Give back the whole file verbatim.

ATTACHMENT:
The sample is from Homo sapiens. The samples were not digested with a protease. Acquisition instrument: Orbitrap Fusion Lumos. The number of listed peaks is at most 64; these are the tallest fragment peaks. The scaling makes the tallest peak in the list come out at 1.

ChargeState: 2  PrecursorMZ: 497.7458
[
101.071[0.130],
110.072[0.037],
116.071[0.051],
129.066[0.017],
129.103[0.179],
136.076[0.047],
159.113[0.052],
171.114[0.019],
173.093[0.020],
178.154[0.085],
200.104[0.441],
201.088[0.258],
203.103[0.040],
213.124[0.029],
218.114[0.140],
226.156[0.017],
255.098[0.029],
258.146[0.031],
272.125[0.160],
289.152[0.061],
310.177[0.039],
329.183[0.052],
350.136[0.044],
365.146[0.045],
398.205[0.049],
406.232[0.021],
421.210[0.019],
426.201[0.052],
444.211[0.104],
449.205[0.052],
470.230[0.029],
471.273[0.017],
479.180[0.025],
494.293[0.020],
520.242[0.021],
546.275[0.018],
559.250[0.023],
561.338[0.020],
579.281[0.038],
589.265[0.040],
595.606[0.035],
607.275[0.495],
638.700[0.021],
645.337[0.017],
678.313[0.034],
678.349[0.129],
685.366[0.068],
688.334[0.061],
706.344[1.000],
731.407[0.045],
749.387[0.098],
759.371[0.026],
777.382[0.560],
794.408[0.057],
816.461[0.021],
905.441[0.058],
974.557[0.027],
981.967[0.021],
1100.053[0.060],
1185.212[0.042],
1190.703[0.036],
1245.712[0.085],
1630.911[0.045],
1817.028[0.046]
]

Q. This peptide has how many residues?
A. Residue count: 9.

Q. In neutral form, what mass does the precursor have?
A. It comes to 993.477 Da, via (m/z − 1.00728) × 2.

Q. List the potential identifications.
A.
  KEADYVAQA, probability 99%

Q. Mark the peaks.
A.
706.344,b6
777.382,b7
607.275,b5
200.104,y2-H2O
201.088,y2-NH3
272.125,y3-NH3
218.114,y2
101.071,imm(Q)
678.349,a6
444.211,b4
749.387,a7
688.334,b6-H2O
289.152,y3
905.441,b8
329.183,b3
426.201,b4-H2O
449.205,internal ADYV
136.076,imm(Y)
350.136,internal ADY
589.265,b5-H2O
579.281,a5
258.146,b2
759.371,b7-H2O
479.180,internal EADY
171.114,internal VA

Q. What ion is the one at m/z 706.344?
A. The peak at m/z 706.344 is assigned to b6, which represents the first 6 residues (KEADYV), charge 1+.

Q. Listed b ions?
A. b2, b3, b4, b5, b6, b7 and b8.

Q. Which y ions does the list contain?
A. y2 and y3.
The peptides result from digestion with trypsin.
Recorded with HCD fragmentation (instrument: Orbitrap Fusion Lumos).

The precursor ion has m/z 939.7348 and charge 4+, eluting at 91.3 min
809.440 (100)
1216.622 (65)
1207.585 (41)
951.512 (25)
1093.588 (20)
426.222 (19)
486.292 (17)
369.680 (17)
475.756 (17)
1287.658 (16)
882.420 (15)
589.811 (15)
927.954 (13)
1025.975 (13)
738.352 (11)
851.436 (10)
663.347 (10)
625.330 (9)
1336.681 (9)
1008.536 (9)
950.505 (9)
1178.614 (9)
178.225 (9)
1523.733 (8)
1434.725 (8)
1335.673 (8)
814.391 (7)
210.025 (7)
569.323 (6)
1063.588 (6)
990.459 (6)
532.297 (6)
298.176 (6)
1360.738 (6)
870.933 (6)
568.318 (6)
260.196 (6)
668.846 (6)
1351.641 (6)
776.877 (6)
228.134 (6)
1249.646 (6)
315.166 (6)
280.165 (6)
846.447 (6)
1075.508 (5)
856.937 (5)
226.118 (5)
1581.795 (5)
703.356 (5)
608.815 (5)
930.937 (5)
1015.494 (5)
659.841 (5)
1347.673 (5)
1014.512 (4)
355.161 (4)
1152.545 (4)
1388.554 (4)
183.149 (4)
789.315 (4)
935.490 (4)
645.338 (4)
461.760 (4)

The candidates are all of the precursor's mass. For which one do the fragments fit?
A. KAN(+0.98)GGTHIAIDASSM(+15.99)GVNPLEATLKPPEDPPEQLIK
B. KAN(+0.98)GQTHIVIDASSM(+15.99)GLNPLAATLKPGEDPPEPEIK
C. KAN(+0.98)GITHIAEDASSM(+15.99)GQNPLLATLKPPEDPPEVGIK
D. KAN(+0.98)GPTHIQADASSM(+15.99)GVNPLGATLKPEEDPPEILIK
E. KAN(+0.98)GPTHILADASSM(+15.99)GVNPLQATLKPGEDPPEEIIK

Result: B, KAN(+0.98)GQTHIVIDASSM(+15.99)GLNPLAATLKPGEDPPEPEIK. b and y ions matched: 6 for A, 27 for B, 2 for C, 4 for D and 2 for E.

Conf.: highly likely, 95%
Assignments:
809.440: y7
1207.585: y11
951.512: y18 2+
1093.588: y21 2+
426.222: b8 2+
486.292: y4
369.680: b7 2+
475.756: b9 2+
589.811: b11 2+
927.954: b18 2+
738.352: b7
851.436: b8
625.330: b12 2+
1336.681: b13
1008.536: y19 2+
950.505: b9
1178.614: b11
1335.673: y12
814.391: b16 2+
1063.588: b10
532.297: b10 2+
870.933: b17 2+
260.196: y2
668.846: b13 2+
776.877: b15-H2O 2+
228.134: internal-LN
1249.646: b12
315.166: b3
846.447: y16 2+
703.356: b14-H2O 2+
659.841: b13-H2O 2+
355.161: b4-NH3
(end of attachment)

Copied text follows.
The sample is from Homo sapiens. The samples were not digested with a protease. Acquisition instrument: Orbitrap Fusion Lumos. The number of listed peaks is at most 64; these are the tallest fragment peaks. The scaling makes the tallest peak in the list come out at 1.

ChargeState: 2  PrecursorMZ: 497.7458
[
101.071[0.130],
110.072[0.037],
116.071[0.051],
129.066[0.017],
129.103[0.179],
136.076[0.047],
159.113[0.052],
171.114[0.019],
173.093[0.020],
178.154[0.085],
200.104[0.441],
201.088[0.258],
203.103[0.040],
213.124[0.029],
218.114[0.140],
226.156[0.017],
255.098[0.029],
258.146[0.031],
272.125[0.160],
289.152[0.061],
310.177[0.039],
329.183[0.052],
350.136[0.044],
365.146[0.045],
398.205[0.049],
406.232[0.021],
421.210[0.019],
426.201[0.052],
444.211[0.104],
449.205[0.052],
470.230[0.029],
471.273[0.017],
479.180[0.025],
494.293[0.020],
520.242[0.021],
546.275[0.018],
559.250[0.023],
561.338[0.020],
579.281[0.038],
589.265[0.040],
595.606[0.035],
607.275[0.495],
638.700[0.021],
645.337[0.017],
678.313[0.034],
678.349[0.129],
685.366[0.068],
688.334[0.061],
706.344[1.000],
731.407[0.045],
749.387[0.098],
759.371[0.026],
777.382[0.560],
794.408[0.057],
816.461[0.021],
905.441[0.058],
974.557[0.027],
981.967[0.021],
1100.053[0.060],
1185.212[0.042],
1190.703[0.036],
1245.712[0.085],
1630.911[0.045],
1817.028[0.046]
]

Q. This peptide has how many residues?
A. Residue count: 9.

Q. In neutral form, what mass does the precursor have?
A. It comes to 993.477 Da, via (m/z − 1.00728) × 2.

Q. List the potential identifications.
A.
  KEADYVAQA, probability 99%

Q. Mark the peaks.
A.
706.344,b6
777.382,b7
607.275,b5
200.104,y2-H2O
201.088,y2-NH3
272.125,y3-NH3
218.114,y2
101.071,imm(Q)
678.349,a6
444.211,b4
749.387,a7
688.334,b6-H2O
289.152,y3
905.441,b8
329.183,b3
426.201,b4-H2O
449.205,internal ADYV
136.076,imm(Y)
350.136,internal ADY
589.265,b5-H2O
579.281,a5
258.146,b2
759.371,b7-H2O
479.180,internal EADY
171.114,internal VA

Q. What ion is the one at m/z 706.344?
A. The peak at m/z 706.344 is assigned to b6, which represents the first 6 residues (KEADYV), charge 1+.

Q. Listed b ions?
A. b2, b3, b4, b5, b6, b7 and b8.

Q. Which y ions does the list contain?
A. y2 and y3.
The peptides result from digestion with trypsin.
Recorded with HCD fragmentation (instrument: Orbitrap Fusion Lumos).

The precursor ion has m/z 939.7348 and charge 4+, eluting at 91.3 min
809.440 (100)
1216.622 (65)
1207.585 (41)
951.512 (25)
1093.588 (20)
426.222 (19)
486.292 (17)
369.680 (17)
475.756 (17)
1287.658 (16)
882.420 (15)
589.811 (15)
927.954 (13)
1025.975 (13)
738.352 (11)
851.436 (10)
663.347 (10)
625.330 (9)
1336.681 (9)
1008.536 (9)
950.505 (9)
1178.614 (9)
178.225 (9)
1523.733 (8)
1434.725 (8)
1335.673 (8)
814.391 (7)
210.025 (7)
569.323 (6)
1063.588 (6)
990.459 (6)
532.297 (6)
298.176 (6)
1360.738 (6)
870.933 (6)
568.318 (6)
260.196 (6)
668.846 (6)
1351.641 (6)
776.877 (6)
228.134 (6)
1249.646 (6)
315.166 (6)
280.165 (6)
846.447 (6)
1075.508 (5)
856.937 (5)
226.118 (5)
1581.795 (5)
703.356 (5)
608.815 (5)
930.937 (5)
1015.494 (5)
659.841 (5)
1347.673 (5)
1014.512 (4)
355.161 (4)
1152.545 (4)
1388.554 (4)
183.149 (4)
789.315 (4)
935.490 (4)
645.338 (4)
461.760 (4)

The candidates are all of the precursor's mass. For which one do the fragments fit?
A. KAN(+0.98)GGTHIAIDASSM(+15.99)GVNPLEATLKPPEDPPEQLIK
B. KAN(+0.98)GQTHIVIDASSM(+15.99)GLNPLAATLKPGEDPPEPEIK
C. KAN(+0.98)GITHIAEDASSM(+15.99)GQNPLLATLKPPEDPPEVGIK
D. KAN(+0.98)GPTHIQADASSM(+15.99)GVNPLGATLKPEEDPPEILIK
E. KAN(+0.98)GPTHILADASSM(+15.99)GVNPLQATLKPGEDPPEEIIK

Result: B, KAN(+0.98)GQTHIVIDASSM(+15.99)GLNPLAATLKPGEDPPEPEIK. b and y ions matched: 6 for A, 27 for B, 2 for C, 4 for D and 2 for E.

Conf.: highly likely, 95%
Assignments:
809.440: y7
1207.585: y11
951.512: y18 2+
1093.588: y21 2+
426.222: b8 2+
486.292: y4
369.680: b7 2+
475.756: b9 2+
589.811: b11 2+
927.954: b18 2+
738.352: b7
851.436: b8
625.330: b12 2+
1336.681: b13
1008.536: y19 2+
950.505: b9
1178.614: b11
1335.673: y12
814.391: b16 2+
1063.588: b10
532.297: b10 2+
870.933: b17 2+
260.196: y2
668.846: b13 2+
776.877: b15-H2O 2+
228.134: internal-LN
1249.646: b12
315.166: b3
846.447: y16 2+
703.356: b14-H2O 2+
659.841: b13-H2O 2+
355.161: b4-NH3